That the spread of such treasures has added to the pleasure of millions is undeniable: nothing surprises and delights the West European visitor more than the milling crowds that fill the museums of New York or Leningrad. And, unlike the situation in those galleries with which he is more familiar, no specially fashionable exhibition seems needed to attract the long lines on a Sunday—lines, apparently, of local citizens rather than of foreign tourists. The popularity of the Russian picture galleries is the more impressive because (strangely enough) a small entrance fee is charged on most days of the week.

Surprise remains, but delight may wear thin (to be replaced by grudging admiration) as the foreign art historian finds his contemplation of Rembrandt or Picasso, Giorgione or Poussin disturbed by solid phalanxes, under the guidance of an eager lecturer, crawling to a stop in front of the very picture he has most wanted to see: a short breathing space, and the next battalion is on the way, for these lectures are as popular in the Hermitage as they are in the Uffizi or the Louvre. Once he can penetrate behind the scenes, however, all is different. Russian museums are run on matriarchal lines. Of the enormous staff some 90 per cent seem to be women, and their knowledge is formidable—though this and the following remarks apply much more to Leningrad than to Moscow. The notion that the widely traveled visitor can bring metropolitan wisdom and experience to bear on the provinces or impress his hosts with references to an out-of-the-way church in Bologna or a private collection in New York, is rapidly dispelled there, and he soon finds himself daunted by some quotation from an article in the Rhode Island Bulletin or the Revue du Louvre which he had inadvertently missed. The Hermitage library is very well stocked and appears to take all the current international reviews and books of importance: a glance at the museum’s own publications, which are marred only by the abysmally low standard of the reproductions, shows that for the art historian, as for the scientist, some knowledge of Russian may soon become imperative—though fortunately the black robed ladies who escort him around all speak a more familiar language. The condition of most of the pictures is excellent, and the policy of cleaning is conservative—though still sometimes controversial. The very rich reserve collections are admirably displayed on movable screens.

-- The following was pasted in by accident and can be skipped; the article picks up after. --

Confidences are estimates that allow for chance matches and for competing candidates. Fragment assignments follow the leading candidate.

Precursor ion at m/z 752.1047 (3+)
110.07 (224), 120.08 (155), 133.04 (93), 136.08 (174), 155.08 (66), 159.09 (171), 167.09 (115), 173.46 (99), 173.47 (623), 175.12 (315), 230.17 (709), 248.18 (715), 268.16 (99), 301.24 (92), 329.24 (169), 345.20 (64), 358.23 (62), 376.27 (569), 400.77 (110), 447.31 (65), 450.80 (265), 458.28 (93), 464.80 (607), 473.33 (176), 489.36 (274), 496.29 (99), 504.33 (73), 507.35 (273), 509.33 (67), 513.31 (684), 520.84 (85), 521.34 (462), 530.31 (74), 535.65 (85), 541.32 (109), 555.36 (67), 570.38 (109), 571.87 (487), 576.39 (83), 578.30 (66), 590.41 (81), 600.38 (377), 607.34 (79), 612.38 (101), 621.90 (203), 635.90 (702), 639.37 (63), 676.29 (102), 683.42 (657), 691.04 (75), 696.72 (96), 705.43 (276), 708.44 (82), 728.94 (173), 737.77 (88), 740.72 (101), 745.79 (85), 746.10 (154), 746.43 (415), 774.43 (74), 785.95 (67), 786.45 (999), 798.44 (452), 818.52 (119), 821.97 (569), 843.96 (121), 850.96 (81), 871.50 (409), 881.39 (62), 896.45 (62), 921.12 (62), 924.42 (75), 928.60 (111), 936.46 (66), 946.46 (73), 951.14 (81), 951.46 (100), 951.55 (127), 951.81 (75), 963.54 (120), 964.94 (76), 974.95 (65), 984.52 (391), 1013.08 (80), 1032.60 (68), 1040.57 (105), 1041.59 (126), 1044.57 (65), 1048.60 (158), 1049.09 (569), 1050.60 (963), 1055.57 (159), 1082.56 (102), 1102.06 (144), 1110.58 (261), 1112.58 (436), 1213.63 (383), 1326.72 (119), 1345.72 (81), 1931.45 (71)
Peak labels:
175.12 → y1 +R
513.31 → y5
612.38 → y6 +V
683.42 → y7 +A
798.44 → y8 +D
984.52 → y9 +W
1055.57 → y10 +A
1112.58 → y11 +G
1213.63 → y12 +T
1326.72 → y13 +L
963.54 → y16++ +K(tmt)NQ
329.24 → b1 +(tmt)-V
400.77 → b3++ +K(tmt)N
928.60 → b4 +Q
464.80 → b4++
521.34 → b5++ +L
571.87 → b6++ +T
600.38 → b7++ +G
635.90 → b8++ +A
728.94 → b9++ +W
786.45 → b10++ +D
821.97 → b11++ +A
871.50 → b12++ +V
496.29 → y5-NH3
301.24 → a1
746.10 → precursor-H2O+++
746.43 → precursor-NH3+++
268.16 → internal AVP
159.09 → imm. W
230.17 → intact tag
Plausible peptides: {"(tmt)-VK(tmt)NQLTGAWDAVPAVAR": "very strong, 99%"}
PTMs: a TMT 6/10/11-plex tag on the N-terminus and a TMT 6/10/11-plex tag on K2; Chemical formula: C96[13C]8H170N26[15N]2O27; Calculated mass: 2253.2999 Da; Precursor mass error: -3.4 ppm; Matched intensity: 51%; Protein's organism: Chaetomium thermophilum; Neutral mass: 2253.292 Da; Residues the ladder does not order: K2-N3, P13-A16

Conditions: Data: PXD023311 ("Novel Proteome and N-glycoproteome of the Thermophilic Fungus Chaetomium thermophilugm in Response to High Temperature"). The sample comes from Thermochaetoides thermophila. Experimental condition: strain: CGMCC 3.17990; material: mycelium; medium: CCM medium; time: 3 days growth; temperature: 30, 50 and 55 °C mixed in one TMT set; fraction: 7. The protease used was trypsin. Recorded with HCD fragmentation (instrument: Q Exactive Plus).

Such enthusiasm may appear fulsome, but it is the most commonly expressed reaction of most visitors to the Hermitage, and it is countered only by the extreme difficulty of obtaining any adequate photographs, or even postcards, of the marvels on view. (If one adds that the problem is even greater in the Hermitage than in the Louvre, long-suffering connoisseurs of these matters will realize that no further comment is necessary.)